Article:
About specialty coffee


You may have come across the term specialty coffee before. Maybe you know or have an idea where it can be bought. We went in-depth and tried to answer the following questions: What is specialty coffee? And how is it different from coffees commonly available in stores?


What is a specialty coffee?
Specialty coffee is made from the highest quality coffee beans, usually Arabica. Many factors contribute to the quality of the beans. The quality of the beans is mostly influenced by geographical and climatic conditions. The nutrient content of the soil and the weather strongly impact the flavour
profile of the coffee. The way the beans are harvested and processed is also important. In the case of high-quality coffees, the fruit of the coffee tree is harvested by hand by selective picking, where only the well-ripened fruit is picked individually.
The harvested coffee is then processed by the farmers either dry, washed or semi-washed method. Washed or semi-washed methods are more often chosen for specialty coffee. Both of these methods are more demanding than dry processing, but the coffee is ultimately of higher quality.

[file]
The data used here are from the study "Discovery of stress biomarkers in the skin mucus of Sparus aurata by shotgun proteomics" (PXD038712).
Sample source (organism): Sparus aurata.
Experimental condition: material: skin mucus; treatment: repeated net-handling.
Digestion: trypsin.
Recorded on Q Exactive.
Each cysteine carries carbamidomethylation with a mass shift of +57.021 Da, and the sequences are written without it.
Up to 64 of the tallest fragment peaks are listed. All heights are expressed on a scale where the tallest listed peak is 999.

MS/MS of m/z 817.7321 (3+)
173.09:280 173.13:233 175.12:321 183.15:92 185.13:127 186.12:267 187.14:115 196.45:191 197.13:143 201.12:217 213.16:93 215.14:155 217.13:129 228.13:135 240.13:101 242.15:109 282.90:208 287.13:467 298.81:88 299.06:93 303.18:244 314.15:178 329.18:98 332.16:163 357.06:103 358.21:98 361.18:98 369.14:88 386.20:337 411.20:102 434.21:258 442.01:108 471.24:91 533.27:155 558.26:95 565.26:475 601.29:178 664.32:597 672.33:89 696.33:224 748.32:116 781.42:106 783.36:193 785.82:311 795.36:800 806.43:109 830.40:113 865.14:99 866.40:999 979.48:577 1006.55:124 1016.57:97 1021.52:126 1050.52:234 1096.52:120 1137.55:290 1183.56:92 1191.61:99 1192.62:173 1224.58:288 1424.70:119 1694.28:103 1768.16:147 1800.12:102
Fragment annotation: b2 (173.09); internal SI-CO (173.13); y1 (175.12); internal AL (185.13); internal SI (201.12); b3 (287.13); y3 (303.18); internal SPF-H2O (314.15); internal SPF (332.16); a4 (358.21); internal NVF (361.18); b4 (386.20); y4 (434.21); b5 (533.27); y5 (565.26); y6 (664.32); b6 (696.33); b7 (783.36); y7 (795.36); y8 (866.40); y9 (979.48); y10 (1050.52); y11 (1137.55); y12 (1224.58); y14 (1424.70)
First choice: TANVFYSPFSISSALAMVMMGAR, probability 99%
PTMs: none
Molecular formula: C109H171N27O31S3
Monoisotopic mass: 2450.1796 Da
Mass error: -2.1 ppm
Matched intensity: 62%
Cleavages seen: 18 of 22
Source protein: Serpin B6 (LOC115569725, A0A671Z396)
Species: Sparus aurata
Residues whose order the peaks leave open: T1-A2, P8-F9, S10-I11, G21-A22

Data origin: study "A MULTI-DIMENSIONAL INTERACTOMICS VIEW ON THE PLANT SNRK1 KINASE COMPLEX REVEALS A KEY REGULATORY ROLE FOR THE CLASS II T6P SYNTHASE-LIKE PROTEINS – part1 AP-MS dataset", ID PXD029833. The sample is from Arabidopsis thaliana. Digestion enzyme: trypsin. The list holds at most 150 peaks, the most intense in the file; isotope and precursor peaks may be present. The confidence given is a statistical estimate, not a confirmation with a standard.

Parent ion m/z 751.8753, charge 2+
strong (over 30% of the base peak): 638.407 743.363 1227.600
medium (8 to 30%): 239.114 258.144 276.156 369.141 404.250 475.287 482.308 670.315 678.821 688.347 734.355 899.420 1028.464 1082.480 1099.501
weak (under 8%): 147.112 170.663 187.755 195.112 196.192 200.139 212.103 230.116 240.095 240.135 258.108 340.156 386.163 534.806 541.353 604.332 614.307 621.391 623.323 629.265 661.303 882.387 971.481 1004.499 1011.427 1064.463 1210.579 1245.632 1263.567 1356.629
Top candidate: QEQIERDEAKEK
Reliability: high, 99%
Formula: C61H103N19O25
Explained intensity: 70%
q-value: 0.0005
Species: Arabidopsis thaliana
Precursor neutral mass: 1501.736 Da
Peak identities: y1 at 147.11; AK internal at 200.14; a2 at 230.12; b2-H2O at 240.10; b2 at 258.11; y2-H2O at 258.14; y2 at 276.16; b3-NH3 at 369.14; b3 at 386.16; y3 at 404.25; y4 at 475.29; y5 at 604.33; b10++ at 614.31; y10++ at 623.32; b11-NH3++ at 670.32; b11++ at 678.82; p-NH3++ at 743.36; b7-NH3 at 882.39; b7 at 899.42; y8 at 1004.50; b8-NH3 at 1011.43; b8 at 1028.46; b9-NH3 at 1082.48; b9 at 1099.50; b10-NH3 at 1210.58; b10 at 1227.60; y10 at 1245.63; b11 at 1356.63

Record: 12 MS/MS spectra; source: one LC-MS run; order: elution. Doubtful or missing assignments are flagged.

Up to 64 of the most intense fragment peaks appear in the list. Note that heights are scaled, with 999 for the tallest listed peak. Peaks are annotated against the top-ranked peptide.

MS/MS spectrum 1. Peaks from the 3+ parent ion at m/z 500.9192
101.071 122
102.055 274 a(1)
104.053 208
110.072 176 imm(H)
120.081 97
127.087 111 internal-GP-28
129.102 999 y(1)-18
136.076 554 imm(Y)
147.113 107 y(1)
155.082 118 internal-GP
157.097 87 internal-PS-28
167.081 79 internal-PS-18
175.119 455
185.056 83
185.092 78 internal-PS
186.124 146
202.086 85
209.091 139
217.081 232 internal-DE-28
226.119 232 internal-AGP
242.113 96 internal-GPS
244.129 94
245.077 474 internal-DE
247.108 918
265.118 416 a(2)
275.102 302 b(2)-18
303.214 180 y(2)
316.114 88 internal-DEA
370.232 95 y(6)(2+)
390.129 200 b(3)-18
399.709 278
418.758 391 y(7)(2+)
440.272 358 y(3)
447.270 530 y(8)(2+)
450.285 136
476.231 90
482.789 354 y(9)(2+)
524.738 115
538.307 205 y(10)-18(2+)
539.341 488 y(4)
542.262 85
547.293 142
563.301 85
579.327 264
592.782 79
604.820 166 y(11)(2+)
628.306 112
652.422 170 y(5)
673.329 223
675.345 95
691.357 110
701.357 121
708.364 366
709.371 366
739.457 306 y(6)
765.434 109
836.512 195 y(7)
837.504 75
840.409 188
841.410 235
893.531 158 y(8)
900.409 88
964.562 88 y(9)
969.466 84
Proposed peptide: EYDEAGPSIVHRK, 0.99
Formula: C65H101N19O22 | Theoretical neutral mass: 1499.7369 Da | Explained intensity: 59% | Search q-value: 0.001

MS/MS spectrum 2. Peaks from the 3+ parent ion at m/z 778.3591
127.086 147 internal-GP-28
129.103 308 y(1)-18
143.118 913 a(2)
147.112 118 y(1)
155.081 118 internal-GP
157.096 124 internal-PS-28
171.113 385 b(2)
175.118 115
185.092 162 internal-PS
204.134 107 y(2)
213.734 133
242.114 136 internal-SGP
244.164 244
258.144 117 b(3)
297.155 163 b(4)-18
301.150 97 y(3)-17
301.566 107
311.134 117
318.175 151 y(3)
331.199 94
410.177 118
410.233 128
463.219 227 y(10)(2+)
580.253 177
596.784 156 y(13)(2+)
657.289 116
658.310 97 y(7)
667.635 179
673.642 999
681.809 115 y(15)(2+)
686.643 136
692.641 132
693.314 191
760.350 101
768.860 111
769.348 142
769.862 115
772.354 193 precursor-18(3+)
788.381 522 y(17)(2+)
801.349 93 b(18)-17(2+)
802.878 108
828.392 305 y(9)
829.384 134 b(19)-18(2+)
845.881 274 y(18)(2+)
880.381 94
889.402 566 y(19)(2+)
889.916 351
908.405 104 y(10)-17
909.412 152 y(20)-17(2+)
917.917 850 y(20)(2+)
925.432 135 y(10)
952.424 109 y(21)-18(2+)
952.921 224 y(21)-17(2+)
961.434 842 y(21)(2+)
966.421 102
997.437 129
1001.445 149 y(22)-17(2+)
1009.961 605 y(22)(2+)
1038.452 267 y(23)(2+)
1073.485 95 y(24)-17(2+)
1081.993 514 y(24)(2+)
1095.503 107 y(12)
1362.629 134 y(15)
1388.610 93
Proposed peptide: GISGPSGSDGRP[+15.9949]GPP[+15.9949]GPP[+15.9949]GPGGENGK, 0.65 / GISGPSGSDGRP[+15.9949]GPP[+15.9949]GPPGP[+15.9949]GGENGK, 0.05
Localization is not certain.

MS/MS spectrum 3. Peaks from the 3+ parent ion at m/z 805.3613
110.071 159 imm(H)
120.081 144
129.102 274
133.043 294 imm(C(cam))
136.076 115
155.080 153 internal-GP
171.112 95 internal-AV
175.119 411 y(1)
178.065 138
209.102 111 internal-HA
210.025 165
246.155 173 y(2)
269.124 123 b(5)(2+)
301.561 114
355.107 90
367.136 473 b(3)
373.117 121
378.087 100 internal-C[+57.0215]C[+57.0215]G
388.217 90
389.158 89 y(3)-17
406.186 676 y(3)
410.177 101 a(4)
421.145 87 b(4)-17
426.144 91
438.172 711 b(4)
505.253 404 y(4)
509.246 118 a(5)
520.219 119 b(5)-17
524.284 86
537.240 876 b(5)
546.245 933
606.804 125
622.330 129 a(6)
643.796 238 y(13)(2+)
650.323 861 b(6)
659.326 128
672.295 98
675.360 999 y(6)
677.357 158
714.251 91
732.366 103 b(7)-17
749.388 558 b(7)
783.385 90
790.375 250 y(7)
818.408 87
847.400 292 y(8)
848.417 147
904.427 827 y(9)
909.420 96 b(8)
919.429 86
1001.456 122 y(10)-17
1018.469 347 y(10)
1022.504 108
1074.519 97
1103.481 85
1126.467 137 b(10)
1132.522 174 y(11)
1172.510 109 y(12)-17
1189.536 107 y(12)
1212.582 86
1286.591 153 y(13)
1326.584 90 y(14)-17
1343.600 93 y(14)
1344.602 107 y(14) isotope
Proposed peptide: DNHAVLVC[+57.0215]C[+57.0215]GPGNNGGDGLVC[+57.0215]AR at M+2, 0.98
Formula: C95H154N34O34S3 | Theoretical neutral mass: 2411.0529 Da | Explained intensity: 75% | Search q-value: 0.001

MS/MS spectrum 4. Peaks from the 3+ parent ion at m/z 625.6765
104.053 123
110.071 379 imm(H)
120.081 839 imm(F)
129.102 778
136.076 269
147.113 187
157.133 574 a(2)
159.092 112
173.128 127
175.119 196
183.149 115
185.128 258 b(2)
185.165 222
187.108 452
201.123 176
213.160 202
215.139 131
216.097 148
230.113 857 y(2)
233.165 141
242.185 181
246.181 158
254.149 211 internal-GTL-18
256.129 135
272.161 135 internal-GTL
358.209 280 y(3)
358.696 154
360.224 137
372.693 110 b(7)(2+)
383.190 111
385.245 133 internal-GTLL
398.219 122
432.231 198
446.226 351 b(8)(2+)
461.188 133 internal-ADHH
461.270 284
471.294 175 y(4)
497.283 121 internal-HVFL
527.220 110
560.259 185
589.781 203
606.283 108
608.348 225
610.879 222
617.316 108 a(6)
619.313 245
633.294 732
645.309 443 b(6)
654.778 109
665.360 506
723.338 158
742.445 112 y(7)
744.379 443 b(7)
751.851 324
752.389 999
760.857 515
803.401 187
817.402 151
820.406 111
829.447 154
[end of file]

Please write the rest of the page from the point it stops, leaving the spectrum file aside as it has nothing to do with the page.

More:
How coffee is evaluated
Processed coffee beans undergo many quality tests. The most common method for identifying and assessing aromatic and flavour qualities is coffee tasting. In a tasting, aroma, flavor, acidity, body, aftertaste, deliciousness, balance, cup clarity, consistency and overall impression are evaluated and scored. From these aspects, a final score is calculated, which ranges on a scale of 0 -
100 points.
According to the rules of the Specialty Coffee Association of America (SCAA), the term 'specialty coffee' is used to describe a coffee that scores 80 points or more overall in a tasting.
Of these, a coffee with a score of 80 to 84 is considered very good, 85 to 89 excellent and 90 to 100 outstanding.
For comparison, regular coffees available in supermarkets score between 50 and 69 points. The quality of these coffees ranges from good to average to lower. Sometimes you will come across very cheap coffee in the supermarket, but these range from 40 to 49 points and are of very low quality (bellow grade). All coffees with a rating below 40 points are considered low quality (off grade) and are often made into instant coffee.


What makes specialty coffee different?
An important feature of specialty coffee is the guarantee of origin, which is precisely defined and completely traceable. With this coffee, you will always know what country and region it comes from, sometimes you will know the name of the plantation itself.

Information is also given on when the coffee was harvested and how it was processed. On the other hand, the origin of commercial coffees commonly available in grocery stores is usually untraceable. In most cases, you will only find out the country from which the coffee was imported, and if the coffee is labelled, for example, as Brazil 100% Arabica, it is very likely to be a blend of coffees from plantations all over the country.